Mendelian Genetics <ul><li>Chapter 12, part 1 </li></ul>
Gregor Mendel <ul><li>Born in 1822 in Moravia (now part of the Czech Republic. </li></ul><ul><li>Son of a tenant farmer; j...
<ul><li>At the monastery in Brno, Moravia, Mendel received the support of Abbot Napp. </li></ul><ul><li>From 1851-1855, st...
<ul><li>What was understood at the time: </li></ul><ul><ul><li>Heredity appeared random and unpredictable. </li></ul></ul>...
<ul><li>With Abbot Napp’s encouragement, Mendel studied heredity in peas, carefully choosing traits that did not appear to...
<ul><li>Mendel presented his findings to the Association of Natural Research in Brno in 1865. </li></ul><ul><li>Few people...
<ul><li>In 1868, Mendel became abbot of his monastery. </li></ul><ul><li>His religious work left little time for research,...
<ul><li>Mendel died in 1884. Sixteen years later, in 1900, his work was rediscovered by Hugo de Vries and others looking f...
<ul><li>A scientific law is an evidence-based  description  of a natural phenomenon in a given set of circumstances.  </li...
Three Laws of Heredity <ul><li>Law of Dominance </li></ul><ul><li>Law of Segregation </li></ul><ul><li>Law of Independent ...
<ul><li>“Dominant” is one of those pesky words with multiple meanings that can interfere with our understanding of how it ...
Law of Dominance <ul><li>Traits are controlled by two factors that can be called “dominant” or “recessive.” </li></ul><ul>...
X In this cross between two purple-flowered pea plants, one-quarter of the offspring have white flowers. Based just on thi...
The offspring of a purple-flowered pea plant and a white-flowered pea plant all have purple flowers. The purple trait is d...
Offspring of the F1 generation (the hybrids) may be purple-flowered if they inherit at least one factor for purple flowers...
The purple-flowered trait is dominant because each an individual who inherits at least one copy of the purple allele (R) s...
Solving problems involving dominance Dexter has freckles. So does his wife, Darla. Their son, Derek has no freckles. Is ha...
<ul><li>Fred and Wilma both have smooth hairlines. Their daughter, Pebbles, has a pointed (“widow’s peak”) hairline. Which...
Law of Segregation <ul><li>Each individual has a pair of factors controlling each trait, one inherited from each biologica...
gametes homozygous parent A A A A In modern terms, the homozygous parents in the P generation can pass one one kind of all...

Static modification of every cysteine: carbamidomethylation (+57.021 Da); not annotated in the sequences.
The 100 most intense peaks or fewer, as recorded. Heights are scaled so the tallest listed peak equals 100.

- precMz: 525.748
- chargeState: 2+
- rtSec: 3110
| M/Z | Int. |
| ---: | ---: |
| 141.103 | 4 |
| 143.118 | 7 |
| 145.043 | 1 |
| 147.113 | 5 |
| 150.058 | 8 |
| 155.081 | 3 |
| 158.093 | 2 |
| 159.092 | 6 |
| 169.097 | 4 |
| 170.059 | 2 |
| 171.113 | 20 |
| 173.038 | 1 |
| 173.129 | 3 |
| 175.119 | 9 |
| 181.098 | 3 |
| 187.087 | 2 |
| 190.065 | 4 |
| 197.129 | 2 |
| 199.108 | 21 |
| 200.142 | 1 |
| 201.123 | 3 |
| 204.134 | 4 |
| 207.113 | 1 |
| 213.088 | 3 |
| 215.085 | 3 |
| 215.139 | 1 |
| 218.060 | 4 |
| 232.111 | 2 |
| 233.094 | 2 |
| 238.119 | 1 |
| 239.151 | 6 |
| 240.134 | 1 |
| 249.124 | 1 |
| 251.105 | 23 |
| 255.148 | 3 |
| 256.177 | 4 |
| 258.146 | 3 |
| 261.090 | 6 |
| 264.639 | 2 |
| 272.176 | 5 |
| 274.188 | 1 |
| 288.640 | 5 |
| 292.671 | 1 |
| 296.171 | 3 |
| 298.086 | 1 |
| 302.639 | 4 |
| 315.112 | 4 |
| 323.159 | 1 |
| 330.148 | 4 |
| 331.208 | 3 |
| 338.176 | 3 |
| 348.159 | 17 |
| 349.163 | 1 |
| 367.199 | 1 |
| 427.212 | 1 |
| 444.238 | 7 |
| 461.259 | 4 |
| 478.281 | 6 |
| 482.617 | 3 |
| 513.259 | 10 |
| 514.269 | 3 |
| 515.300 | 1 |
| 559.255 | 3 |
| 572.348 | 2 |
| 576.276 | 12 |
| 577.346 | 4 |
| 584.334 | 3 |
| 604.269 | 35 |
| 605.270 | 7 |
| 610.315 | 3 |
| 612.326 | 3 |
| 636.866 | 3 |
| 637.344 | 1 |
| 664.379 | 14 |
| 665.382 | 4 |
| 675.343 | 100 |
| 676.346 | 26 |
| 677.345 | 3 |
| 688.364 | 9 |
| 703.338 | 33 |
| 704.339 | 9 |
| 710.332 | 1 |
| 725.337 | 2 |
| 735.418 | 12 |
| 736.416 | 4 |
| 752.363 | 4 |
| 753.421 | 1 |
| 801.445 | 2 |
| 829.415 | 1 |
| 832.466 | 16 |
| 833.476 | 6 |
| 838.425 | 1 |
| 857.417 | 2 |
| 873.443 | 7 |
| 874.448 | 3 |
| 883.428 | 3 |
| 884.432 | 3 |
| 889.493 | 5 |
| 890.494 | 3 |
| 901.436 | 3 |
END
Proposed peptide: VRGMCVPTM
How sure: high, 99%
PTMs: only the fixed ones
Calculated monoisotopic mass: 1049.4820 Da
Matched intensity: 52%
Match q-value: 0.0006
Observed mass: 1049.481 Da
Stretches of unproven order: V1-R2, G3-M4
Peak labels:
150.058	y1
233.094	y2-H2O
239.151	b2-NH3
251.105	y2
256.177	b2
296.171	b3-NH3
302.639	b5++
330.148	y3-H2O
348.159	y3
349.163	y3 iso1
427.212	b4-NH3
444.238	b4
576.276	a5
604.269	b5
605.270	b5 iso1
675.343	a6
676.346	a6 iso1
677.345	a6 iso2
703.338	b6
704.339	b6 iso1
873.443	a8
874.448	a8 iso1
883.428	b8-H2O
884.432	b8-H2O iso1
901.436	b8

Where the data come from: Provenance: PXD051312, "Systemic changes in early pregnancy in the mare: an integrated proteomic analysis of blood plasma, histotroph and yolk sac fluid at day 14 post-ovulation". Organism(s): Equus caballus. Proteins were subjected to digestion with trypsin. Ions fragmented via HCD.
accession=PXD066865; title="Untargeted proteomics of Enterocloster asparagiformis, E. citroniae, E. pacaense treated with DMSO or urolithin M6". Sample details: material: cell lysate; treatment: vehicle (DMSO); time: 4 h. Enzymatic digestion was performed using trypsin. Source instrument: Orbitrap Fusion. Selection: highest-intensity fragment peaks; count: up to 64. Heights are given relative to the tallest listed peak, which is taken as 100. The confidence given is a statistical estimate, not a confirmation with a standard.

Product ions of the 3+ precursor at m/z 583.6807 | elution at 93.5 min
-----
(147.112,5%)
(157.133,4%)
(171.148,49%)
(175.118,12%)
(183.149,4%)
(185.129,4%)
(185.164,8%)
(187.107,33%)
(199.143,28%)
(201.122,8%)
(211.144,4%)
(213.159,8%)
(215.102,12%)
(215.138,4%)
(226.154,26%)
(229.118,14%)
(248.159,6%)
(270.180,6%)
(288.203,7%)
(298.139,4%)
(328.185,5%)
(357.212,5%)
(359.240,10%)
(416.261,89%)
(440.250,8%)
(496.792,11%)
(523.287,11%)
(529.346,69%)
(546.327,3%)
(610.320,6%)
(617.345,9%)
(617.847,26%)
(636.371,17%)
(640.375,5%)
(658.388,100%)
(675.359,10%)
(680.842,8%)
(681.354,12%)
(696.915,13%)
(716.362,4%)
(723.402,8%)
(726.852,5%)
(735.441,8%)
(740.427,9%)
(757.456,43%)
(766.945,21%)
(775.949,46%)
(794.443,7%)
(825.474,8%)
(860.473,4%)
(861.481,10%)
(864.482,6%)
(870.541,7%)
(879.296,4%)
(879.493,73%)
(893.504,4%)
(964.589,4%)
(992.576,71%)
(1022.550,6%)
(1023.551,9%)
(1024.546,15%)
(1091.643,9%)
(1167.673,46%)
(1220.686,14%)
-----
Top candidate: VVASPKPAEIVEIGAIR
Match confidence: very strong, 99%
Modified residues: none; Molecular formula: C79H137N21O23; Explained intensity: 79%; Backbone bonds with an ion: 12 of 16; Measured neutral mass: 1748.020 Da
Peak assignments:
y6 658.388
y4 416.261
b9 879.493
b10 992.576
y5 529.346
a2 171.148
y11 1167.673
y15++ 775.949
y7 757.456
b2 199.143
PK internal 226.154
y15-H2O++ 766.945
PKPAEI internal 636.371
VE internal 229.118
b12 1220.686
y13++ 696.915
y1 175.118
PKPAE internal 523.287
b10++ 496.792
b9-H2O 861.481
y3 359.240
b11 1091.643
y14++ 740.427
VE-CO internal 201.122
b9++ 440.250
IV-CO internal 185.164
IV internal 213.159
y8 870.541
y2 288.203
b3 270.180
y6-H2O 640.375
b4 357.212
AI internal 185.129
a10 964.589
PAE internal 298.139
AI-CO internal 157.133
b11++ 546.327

The heterozygous parents of the F1 generation have two alleles for the gene in question, and can pass one or the other, bu...
The  genotypes  can be represented with letters, which symbolize the alleles: capital for dominant alleles, small case for...
When the gametes join to produce the F1 generation, all offspring of homozygous dominant and homozygous recessive parents ...
sperm eggs F 2 offspring P p + P p p p + + + P P P p P p PP pp gametes from F 1  plants (Pp) The heterozygous F1 individua...
P p sperm eggs P p 1/4 1/4 1/4 1/4 1/2 1/2 1/2 1/2 PP P p p P pp P p self-fertilize A Punnet square is one way to predict ...
Solving single-gene (monohybrid) crosses with Mendelian (dominant-recessive) inheritance. Tomato fruit color can be red or...
Solving single-gene (monohybrid) crosses with Mendelian (dominant-recessive) inheritance. Tomato fruit color can be red or...
<ul><li>Flat feet are caused by a recessive allele (f). Both Bert and his wife Betsy have normal feet, but their first chi...
<ul><li>Prominent chin dimples are inherited by a dominant allele (D). Herman has a prominent chin dimple. So does his fat...
<ul><li>Leslie has a long palmar muscle (third tendon in the middle of the wrist). Her twin brother Louis does not. Neithe...
<ul><li>When genetic factors segregate in the gametes, they segregate independently of one another. A dominant allele for ...
Dominant form  Recessive form Trait Seed shape Seed color Pod color Pod shape Flower color Flower location Plant size tall...
meiosis II meiosis I pairs of alleles on homologous chromosomes in diploid cells chromosomes replicate orienting like this...
meiosis II meiosis I chromosomes replicate orienting like this or like this replicated homologues pair during metaphase of...
SY SY s Y s Y S y S y sy sy SSYY S s YY ss YY ssy Y S sy Y SSY y S s Y y S syy SS yy SS y Y s SYY s S y Y s SY y ss Y y ss...
Solving dihybrid crosses with Mendelian (dominant-recessive) inheritance. Pea plants can be tall (T) or short (t) and prod...
Solving dihybrid crosses with Mendelian (dominant-recessive) inheritance. Pea plants can be tall (T) or short (t) and prod...
<ul><li>A pea plant with purple (P) flowers and yellow (Y) seeds is crossed with a pea plant with white flowers (p) and gr...